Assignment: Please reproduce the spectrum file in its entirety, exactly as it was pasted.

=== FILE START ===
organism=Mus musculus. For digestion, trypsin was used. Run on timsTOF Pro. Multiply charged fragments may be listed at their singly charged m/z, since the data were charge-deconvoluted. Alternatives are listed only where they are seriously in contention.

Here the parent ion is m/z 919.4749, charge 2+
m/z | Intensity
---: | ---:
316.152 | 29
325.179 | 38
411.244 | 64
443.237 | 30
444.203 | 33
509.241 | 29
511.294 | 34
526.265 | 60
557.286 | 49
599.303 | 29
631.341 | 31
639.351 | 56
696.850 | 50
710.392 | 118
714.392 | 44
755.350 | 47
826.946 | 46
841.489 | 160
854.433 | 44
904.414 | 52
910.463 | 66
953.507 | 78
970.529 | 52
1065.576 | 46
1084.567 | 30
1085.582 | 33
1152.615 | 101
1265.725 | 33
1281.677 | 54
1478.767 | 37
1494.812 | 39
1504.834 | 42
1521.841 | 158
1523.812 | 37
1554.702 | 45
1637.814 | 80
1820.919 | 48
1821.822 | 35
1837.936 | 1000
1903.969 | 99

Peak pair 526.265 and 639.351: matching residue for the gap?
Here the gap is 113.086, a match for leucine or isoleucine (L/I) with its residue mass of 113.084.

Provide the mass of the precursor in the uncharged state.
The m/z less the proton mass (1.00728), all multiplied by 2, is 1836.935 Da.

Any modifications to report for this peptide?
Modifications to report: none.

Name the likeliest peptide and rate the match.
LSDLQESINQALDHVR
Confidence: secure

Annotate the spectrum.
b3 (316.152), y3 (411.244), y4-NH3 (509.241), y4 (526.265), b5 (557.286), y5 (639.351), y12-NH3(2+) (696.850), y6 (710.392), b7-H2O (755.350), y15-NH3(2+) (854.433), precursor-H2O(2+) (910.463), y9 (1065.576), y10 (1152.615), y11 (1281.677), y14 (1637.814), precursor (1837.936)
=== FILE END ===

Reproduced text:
organism=Mus musculus. For digestion, trypsin was used. Run on timsTOF Pro. Multiply charged fragments may be listed at their singly charged m/z, since the data were charge-deconvoluted. Alternatives are listed only where they are seriously in contention.

Here the parent ion is m/z 919.4749, charge 2+
m/z | Intensity
---: | ---:
316.152 | 29
325.179 | 38
411.244 | 64
443.237 | 30
444.203 | 33
509.241 | 29
511.294 | 34
526.265 | 60
557.286 | 49
599.303 | 29
631.341 | 31
639.351 | 56
696.850 | 50
710.392 | 118
714.392 | 44
755.350 | 47
826.946 | 46
841.489 | 160
854.433 | 44
904.414 | 52
910.463 | 66
953.507 | 78
970.529 | 52
1065.576 | 46
1084.567 | 30
1085.582 | 33
1152.615 | 101
1265.725 | 33
1281.677 | 54
1478.767 | 37
1494.812 | 39
1504.834 | 42
1521.841 | 158
1523.812 | 37
1554.702 | 45
1637.814 | 80
1820.919 | 48
1821.822 | 35
1837.936 | 1000
1903.969 | 99

Peak pair 526.265 and 639.351: matching residue for the gap?
Here the gap is 113.086, a match for leucine or isoleucine (L/I) with its residue mass of 113.084.

Provide the mass of the precursor in the uncharged state.
The m/z less the proton mass (1.00728), all multiplied by 2, is 1836.935 Da.

Any modifications to report for this peptide?
Modifications to report: none.

Name the likeliest peptide and rate the match.
LSDLQESINQALDHVR
Confidence: secure

Annotate the spectrum.
b3 (316.152), y3 (411.244), y4-NH3 (509.241), y4 (526.265), b5 (557.286), y5 (639.351), y12-NH3(2+) (696.850), y6 (710.392), b7-H2O (755.350), y15-NH3(2+) (854.433), precursor-H2O(2+) (910.463), y9 (1065.576), y10 (1152.615), y11 (1281.677), y14 (1637.814), precursor (1837.936)